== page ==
Revelation: Author, Date and Setting.

Revelation is probably the most controversial book in the New Testament; if not the whole Bible. This fact is evident when opening the various commentaries upon chapter 1. Many feel they need to devote time simply justifying its' inclusion in the canon, and then further justify attempting to study it. Perhaps a good summary is made by John Wesley we he admits he had despaired of understanding the book at all and even now was quite dubious about some of his notes. However it is one of the few books in scripture with a specific blessing pronounced upon those that read it[1] and thus is worthy of study. In fact we shall see that there are some peculiar quirks in the authorship, date and setting of the book of Revelation that make it a particularly interesting study.

Revelation was the last book of the New Testament to be written. Adam Clark (ACC) cites Bishop Usher in placing the authorship at 100AD, this number is agreed with by Henry Morris[2]. Tim LaHaye suggests 95AD, which is close to the 96AD offered by Gaebelien[3], Encyclopedia of the Bible and What the Bible teaches. This date is based principally upon the writing of Irenaeus the friend of Polycarp the disciple of John. In 185AD he wrote "for it was seen, not long ago, but almost in our generation, near the end of Domitian's reign". Domitian reigned 81-96 which suggests the date of 96AD.

The only serious contender to this date for authorship is much earlier, around 69AD. This view is generally held by the preterists and it based upon the assumptions that[4]:

  1. The persecution of believers in John 1:9 refers to the Neronian persecution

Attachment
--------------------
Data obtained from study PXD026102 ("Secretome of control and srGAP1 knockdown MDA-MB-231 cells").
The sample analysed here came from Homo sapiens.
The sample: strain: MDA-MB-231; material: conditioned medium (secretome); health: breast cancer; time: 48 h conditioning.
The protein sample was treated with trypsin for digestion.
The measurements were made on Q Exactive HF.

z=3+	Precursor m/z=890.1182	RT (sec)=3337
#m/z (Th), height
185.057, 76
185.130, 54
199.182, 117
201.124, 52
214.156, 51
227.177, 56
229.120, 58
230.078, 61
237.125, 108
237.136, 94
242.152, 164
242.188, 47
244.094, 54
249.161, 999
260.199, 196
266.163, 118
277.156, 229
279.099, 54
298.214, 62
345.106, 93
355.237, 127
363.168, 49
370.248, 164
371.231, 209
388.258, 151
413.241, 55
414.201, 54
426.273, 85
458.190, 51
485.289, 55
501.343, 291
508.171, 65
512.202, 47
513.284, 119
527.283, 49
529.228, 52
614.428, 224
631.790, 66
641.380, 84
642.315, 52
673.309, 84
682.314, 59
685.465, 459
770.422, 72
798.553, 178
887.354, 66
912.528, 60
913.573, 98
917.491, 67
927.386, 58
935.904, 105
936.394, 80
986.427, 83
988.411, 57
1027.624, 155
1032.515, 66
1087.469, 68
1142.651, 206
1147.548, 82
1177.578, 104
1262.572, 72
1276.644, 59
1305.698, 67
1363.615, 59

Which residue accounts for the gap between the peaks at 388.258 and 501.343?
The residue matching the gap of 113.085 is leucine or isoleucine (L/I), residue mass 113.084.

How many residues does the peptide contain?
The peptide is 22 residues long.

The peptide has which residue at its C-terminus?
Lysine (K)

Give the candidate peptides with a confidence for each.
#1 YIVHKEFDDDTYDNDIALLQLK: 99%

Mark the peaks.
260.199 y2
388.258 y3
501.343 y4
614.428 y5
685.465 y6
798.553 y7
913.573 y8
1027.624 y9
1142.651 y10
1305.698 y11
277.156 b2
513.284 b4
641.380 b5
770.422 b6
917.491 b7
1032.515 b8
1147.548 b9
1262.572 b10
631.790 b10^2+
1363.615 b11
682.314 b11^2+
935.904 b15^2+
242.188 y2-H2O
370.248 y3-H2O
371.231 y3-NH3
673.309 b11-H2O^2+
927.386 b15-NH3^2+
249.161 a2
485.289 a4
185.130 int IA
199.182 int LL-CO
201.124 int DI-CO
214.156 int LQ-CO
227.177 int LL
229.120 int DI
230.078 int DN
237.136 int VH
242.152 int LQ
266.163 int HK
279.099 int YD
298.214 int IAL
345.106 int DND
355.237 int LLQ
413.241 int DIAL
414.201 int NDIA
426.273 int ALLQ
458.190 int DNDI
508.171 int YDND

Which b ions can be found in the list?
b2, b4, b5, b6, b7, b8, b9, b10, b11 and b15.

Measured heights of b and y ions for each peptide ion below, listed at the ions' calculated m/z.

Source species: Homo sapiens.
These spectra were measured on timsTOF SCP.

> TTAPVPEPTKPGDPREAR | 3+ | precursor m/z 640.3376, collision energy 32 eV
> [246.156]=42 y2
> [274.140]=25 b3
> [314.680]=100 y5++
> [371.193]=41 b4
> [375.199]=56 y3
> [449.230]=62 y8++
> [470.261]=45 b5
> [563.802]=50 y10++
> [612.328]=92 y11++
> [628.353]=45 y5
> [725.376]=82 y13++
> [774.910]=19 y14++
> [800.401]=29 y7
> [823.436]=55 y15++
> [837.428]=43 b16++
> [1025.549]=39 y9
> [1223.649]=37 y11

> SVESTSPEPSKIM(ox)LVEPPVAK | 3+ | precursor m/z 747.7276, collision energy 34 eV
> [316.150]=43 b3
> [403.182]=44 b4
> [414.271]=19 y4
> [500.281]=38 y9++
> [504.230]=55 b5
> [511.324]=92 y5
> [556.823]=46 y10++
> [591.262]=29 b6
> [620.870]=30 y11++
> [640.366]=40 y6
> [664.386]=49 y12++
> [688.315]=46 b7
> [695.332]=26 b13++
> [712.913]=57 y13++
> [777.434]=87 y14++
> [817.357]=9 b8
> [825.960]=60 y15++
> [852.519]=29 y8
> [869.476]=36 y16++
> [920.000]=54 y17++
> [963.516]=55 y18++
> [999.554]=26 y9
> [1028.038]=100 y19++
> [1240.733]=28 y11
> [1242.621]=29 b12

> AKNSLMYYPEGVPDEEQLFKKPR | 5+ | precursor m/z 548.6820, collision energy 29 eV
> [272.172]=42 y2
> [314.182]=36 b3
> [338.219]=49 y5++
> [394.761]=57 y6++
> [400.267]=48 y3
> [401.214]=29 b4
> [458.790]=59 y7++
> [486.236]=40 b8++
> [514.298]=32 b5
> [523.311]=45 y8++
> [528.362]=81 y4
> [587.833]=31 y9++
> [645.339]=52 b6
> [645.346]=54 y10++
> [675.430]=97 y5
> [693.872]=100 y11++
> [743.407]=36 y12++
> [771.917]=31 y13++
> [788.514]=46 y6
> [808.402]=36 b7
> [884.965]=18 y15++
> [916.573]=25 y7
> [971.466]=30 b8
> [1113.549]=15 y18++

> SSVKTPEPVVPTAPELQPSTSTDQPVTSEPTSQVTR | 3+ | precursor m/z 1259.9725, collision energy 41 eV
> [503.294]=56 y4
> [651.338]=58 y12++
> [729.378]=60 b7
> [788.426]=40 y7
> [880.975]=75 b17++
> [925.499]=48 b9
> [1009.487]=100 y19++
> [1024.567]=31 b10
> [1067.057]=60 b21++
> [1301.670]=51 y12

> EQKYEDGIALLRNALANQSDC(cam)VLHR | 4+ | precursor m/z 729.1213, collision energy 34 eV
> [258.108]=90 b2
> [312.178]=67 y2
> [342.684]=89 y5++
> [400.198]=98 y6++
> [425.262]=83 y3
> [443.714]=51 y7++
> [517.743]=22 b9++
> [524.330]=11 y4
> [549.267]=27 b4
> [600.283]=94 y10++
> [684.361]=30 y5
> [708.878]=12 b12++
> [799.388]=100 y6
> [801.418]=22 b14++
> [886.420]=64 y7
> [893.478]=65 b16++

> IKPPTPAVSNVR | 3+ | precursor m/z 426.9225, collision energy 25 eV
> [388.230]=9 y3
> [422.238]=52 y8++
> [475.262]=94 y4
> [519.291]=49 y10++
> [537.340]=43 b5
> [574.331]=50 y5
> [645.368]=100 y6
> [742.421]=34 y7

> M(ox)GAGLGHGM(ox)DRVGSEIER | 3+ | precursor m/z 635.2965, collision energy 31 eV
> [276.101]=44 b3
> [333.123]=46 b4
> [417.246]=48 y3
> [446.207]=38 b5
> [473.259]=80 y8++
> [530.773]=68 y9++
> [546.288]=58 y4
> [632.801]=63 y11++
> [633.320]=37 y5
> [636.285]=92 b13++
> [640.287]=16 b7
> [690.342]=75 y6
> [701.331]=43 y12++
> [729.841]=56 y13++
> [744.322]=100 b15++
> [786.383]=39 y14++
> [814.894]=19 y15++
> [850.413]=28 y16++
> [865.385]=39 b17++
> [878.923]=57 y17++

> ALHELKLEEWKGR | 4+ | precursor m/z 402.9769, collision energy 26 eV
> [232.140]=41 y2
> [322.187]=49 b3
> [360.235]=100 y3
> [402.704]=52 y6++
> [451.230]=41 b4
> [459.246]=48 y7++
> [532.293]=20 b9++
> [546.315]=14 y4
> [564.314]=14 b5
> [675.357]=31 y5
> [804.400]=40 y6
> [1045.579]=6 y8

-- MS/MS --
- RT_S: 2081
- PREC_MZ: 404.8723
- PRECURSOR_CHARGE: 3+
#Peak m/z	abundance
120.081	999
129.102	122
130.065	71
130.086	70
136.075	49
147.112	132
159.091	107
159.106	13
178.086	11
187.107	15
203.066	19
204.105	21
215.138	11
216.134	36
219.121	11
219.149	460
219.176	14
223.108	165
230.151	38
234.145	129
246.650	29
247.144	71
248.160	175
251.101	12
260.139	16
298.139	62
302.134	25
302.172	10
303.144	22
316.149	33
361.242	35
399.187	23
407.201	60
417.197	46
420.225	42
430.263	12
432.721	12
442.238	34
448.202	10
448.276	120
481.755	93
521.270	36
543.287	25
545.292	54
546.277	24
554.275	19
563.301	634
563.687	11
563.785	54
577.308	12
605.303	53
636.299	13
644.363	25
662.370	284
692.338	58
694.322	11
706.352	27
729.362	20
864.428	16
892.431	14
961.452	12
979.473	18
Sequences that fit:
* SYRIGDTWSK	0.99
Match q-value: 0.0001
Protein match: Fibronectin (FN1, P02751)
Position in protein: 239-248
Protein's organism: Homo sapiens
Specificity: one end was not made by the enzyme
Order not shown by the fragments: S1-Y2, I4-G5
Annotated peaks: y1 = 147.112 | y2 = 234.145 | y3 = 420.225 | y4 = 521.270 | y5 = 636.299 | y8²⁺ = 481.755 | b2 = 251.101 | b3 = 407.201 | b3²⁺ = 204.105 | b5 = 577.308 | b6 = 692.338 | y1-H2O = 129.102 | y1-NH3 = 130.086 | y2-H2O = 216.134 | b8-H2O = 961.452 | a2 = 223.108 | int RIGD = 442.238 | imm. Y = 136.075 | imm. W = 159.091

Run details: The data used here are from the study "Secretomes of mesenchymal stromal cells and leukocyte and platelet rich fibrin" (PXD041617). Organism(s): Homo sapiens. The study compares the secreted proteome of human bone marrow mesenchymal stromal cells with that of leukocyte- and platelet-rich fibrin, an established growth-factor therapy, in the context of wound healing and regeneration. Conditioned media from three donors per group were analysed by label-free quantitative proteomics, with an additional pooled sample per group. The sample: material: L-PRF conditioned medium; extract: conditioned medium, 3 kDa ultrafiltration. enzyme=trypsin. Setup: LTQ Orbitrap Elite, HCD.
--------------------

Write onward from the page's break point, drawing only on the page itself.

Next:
2. The references to the deadly wound of the beast (Rev 13:3) incorporate the Nero redivivus myth.
  3. The beast is a symbol of the Roman Empire and Caesar.
  4. Babylon is a code name for Rome.
  5. The measurement of the template in Rev 11:1-2 requires a physical temple to be there so must before AD70.

It can be seen that this is all internal assumption with little or no external corroboration. The later date is to be preferred on the following basis: -

  1. The persecution in Rev 1:9 suggests the time must be under the reign of Claudia, Nero or Domitian.
  2. John had been banished to Patmos. Domitian is the first emperor known to have used banishment on Christians (rather than just political opponents). Clement of Alexandria (155-220) quotes a strong tradition that Domitian exiled John to Patmos and that John returned to Ephesus when Domitian died.
  3. The seven churches were formed around 50AD. It is improbable they would have had a chance to decline as far as the seven noted churches in just twenty years.

Of the authorship of Revelation the power Bible commentaries are heavily in favor of the Apostle John. In three places in chapter 1[5] and two places later[6] John identifies himself simply by name; as if he needed no further introduction. The mention of his exile[7] accords with the tradition of John the Apostle having been exiled in that manner. For those that place weight on church tradition (and those doubting an apostolic authorship are the ones most likely to place weight upon church tradition) the early writings all support John the apostle as author including: Justin Martyr (100-165AD), Irenaeus (175-195AD), Clement of Alexandria (c200), Origen (c233), and an anonymous papyrus believed to be written around 150AD that claims Revelation was written by 'John the brother of James, those who were the sons of Zebedee'.